speak about your specific experience and ability to do the
Understanding How Small Firms Hire
work. Since small firms are not in a position to offer extensive training or mentoring, your ability to give specific
examples of how you can be an effective team player from the
start will be compelling. To that end, you should acquire experiences in law school that afford you a range of skills and be
ready to speak about those experiences during the interview.
Understanding the economics of small
firm practice
A compelling job applicant understands that small firms
are businesses; they depend upon client relationships, cultivating new business, and billing hours in order to make
money. While a small personal injury firm will have a
different compensation model than an insurance defense
firm, you should understand a few key concepts:
• Firm income is realized from billable hours and collections, not just about the work you do;
• Client development is an essential aspect of small firm
success and it’s important to cultivate clients and engage
in “rainmaking” early in one’s career, especially at a small
law firm;
• Firm expenses consist of overhead and operating costs,
personnel training, and re-investment.
Your value as an associate at a small firm is your ability to
generate income, cultivate new client relationships, serve
existing clients, and minimize firm expenses.
Evaluating your “fit” with a small firm
There are many intangibles to making a good hiring decision, particularly at a small law firm. You are being interviewed for a position, for certain; but you must also gauge
whether the firm is a good fit for you. Because small law
firms have fewer attorneys, you are often working in a fish
bowl so it’s especially important to ask yourself:
• Do you like the lawyers with whom you will be working?
• Does it seem like a supportive environment?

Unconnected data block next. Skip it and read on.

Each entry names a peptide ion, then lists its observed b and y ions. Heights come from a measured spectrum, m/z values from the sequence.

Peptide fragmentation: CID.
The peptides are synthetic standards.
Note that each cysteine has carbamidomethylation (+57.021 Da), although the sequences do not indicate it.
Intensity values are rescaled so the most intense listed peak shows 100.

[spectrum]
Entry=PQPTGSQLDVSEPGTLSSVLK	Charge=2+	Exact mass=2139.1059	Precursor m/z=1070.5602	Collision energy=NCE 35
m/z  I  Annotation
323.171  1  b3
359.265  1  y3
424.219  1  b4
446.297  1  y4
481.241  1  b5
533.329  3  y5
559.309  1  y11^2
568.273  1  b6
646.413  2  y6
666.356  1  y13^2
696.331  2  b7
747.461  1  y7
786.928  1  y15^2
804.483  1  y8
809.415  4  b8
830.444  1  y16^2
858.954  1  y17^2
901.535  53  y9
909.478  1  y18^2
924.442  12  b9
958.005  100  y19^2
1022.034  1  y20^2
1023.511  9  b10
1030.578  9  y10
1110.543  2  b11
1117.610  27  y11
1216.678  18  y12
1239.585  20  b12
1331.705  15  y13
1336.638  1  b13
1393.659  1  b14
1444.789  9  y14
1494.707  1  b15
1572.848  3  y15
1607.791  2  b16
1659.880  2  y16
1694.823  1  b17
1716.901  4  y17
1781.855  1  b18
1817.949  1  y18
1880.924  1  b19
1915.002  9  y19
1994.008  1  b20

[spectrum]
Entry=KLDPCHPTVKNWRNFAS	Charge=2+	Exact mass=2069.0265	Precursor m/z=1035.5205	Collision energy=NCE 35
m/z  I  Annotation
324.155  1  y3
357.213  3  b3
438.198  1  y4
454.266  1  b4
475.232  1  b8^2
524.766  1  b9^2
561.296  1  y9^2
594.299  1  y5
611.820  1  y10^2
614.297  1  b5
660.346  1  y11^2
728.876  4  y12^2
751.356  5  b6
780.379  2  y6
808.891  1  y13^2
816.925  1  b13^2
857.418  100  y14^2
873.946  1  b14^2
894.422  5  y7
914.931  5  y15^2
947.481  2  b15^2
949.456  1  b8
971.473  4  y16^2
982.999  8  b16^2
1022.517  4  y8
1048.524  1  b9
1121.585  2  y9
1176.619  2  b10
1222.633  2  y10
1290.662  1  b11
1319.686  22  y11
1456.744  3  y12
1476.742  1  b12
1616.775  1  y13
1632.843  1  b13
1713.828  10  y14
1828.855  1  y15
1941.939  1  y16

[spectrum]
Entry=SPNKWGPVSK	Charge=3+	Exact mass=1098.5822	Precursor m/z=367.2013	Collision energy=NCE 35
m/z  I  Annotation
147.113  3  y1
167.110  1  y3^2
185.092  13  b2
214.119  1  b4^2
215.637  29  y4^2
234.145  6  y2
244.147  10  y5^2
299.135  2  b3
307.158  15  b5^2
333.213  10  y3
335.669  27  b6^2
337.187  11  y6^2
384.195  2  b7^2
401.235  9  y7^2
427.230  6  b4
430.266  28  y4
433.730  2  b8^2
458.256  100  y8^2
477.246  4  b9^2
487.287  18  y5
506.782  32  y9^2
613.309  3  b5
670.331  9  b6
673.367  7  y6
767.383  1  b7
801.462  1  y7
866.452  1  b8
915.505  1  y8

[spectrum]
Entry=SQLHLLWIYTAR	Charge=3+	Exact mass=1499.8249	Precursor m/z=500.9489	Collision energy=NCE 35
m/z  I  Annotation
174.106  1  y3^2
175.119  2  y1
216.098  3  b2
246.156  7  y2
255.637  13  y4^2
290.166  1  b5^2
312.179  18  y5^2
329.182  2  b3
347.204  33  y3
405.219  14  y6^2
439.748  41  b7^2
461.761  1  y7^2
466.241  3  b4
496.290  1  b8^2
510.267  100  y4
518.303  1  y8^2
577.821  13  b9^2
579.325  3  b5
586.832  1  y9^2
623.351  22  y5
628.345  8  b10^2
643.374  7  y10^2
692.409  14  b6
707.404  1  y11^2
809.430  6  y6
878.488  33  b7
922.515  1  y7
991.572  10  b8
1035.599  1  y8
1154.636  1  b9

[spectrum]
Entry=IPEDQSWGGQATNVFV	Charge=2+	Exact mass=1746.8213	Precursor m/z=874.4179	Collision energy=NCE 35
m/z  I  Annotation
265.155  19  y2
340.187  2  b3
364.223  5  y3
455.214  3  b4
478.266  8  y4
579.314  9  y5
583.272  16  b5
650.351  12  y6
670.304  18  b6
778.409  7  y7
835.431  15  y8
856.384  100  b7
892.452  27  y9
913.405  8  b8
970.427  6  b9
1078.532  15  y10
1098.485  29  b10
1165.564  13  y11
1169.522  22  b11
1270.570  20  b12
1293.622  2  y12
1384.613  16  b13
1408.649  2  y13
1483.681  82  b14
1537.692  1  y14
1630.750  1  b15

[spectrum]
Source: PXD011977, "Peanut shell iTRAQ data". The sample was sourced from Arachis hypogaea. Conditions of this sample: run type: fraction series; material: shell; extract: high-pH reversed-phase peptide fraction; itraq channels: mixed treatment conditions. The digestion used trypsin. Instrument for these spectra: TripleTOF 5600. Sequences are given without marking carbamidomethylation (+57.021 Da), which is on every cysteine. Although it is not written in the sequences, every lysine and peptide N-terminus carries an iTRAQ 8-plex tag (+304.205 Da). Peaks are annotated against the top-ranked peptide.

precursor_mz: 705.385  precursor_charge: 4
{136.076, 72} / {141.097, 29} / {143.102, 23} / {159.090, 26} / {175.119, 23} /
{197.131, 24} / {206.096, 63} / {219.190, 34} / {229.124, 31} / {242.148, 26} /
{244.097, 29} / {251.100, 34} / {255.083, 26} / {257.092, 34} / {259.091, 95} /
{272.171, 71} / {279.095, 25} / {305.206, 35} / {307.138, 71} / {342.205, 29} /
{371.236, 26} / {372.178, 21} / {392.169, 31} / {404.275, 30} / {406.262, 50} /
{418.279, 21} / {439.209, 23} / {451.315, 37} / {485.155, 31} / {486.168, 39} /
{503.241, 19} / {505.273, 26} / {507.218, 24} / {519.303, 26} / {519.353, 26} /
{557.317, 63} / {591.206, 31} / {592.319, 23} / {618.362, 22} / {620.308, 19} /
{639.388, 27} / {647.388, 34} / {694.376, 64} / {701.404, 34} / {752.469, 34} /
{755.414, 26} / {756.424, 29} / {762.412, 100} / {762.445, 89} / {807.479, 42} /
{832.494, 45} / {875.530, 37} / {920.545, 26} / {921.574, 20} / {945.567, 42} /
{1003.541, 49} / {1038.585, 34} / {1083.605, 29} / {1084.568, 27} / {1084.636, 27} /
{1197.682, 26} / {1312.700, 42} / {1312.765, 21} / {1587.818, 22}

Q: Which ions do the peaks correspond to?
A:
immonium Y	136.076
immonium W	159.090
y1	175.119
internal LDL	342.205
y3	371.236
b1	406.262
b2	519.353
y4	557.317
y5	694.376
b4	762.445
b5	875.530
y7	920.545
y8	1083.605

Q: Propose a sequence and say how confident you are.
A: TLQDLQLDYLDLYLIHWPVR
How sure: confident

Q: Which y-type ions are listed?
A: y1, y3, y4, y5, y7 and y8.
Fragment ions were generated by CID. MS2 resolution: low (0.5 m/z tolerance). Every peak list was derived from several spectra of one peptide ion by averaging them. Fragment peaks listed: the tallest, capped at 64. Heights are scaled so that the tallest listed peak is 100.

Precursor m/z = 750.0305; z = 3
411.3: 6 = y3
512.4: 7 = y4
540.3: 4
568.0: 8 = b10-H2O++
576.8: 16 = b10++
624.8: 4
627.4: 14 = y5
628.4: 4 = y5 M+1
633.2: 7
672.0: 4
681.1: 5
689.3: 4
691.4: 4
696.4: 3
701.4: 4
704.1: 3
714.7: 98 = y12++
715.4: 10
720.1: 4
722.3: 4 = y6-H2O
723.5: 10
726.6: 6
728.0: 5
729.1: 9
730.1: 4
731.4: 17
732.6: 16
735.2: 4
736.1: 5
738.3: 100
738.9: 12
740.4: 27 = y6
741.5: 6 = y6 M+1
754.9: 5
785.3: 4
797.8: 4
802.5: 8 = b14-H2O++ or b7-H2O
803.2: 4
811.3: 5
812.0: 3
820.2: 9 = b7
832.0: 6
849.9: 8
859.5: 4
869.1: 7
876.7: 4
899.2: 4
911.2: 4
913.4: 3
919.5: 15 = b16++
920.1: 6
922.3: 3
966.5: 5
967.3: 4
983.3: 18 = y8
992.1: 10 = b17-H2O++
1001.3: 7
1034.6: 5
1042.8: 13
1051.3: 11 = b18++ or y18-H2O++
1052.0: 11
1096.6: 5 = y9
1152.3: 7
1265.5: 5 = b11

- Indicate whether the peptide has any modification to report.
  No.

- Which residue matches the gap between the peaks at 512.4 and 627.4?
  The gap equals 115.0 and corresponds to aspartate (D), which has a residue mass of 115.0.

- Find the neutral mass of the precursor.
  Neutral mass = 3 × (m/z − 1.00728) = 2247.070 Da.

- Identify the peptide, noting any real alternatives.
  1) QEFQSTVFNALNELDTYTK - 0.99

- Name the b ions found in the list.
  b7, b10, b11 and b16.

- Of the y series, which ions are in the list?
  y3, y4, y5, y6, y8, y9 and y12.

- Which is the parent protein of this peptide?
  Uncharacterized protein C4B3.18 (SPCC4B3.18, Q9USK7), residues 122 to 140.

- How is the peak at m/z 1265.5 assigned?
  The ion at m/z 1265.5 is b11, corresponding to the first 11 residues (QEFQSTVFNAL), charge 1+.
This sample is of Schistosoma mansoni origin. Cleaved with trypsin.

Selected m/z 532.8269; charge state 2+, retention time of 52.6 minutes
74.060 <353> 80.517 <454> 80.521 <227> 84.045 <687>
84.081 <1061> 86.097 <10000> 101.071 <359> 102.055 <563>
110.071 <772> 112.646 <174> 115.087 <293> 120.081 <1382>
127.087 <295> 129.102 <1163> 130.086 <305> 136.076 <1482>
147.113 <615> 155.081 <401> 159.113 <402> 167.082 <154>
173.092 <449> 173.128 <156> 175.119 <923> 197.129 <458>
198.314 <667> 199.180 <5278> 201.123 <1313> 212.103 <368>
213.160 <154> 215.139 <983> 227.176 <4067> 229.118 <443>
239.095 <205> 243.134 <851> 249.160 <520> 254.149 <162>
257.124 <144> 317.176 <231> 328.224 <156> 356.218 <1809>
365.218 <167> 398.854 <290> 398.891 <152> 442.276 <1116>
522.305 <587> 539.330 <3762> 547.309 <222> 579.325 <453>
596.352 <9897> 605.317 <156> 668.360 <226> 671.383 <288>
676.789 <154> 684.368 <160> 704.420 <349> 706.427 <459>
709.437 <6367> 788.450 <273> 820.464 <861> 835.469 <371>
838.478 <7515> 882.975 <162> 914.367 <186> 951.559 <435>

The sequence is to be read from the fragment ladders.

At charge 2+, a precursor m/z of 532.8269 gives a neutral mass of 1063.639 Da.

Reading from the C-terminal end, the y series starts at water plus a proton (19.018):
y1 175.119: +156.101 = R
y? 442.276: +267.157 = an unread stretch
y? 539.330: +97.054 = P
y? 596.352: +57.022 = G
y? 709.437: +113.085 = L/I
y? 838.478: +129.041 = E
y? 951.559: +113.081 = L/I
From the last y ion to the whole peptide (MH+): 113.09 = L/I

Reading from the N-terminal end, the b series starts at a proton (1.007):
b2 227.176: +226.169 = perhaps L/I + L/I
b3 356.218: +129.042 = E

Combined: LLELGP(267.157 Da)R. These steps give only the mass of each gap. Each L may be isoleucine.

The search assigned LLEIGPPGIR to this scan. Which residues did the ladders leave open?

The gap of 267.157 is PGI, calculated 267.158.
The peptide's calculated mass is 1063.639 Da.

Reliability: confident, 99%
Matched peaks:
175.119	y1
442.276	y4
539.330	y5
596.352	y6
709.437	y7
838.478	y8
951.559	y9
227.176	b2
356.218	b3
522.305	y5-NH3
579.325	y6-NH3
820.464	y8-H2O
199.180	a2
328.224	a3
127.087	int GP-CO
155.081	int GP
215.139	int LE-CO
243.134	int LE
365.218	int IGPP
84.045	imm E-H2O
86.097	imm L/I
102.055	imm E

• Are there lawyers who are your age or experience level or
would you be on your own?
• What is the firm’s reputation generally?
• Are there opportunities to grow professionally?
• Does the firm practice in areas that align with your
strengths and interests?
© 2017 NALP
There are just a few questions to help guide you in making
a wise choice when considering a small firm.
How do I respond when I receive an offer?
Responding to an offer from a small firm no different than
responding to any other employer. Always be polite and
professional – say thank you to acknowledge the offer and
let the employer know you are excited about the offer. Ask
questions about the offer if you have questions and confirm the timeline in which the employer needs to have a
response. Many smaller firms will want you to provide a
quick response, but they are generally willing to allow you
to take a few days to fully review and consider the offer.
Keep in mind that most small firms do not adhere to NALP
guidelines regarding offers.
Be sure to inform the firm of your decision in a timely and
professional manner once you have made a decision. If you
are accepting the offer, be sure to get the agreed upon offer confirmed in writing (even if that’s an email) so that its
terms are clear and certain to all parties involved. If you
are not accepting the offer, be sure to communicate your
decision in a clear and respectful manner. You want to be
confident that there is no ambiguity around you final decision on the offer.
May I negotiate an offer with a small firm?
Negotiating with a smaller firm requires preparation, patience
and professionalism. As you start to think about negotiating
with the firm, you need to engage in some critical self-assessment. You need to understand your skills and the value they
contribute to the firm. You also need to be realistic in your
assessment of your skills and knowledgeable about the legal
market that you are entering. Having a reasonable valuation of
your skill set, along with an awareness of the economic market
realities, you will be able to enter into negotiations with realistic expectations about the offer you hope to receive.
As with any negotiation, you need to be prepared to consider
the offer as a whole and be ready to prioritize the elements of
the offer that are most important to you. You need to engage
the firm in a professional and productive exchange over the
terms of the offer. If you are asking for a deviation in the
original offer terms, you need to justify your “asks” by pointing to market factors and personal experiences that support
your requests. You should be prepared to pitch your request
as a “win-win” situation, showing how the firm will benefit
from accommodating the change in terms.
Understanding How Small Firms Hire
What should I consider as part of an offer from a small firm?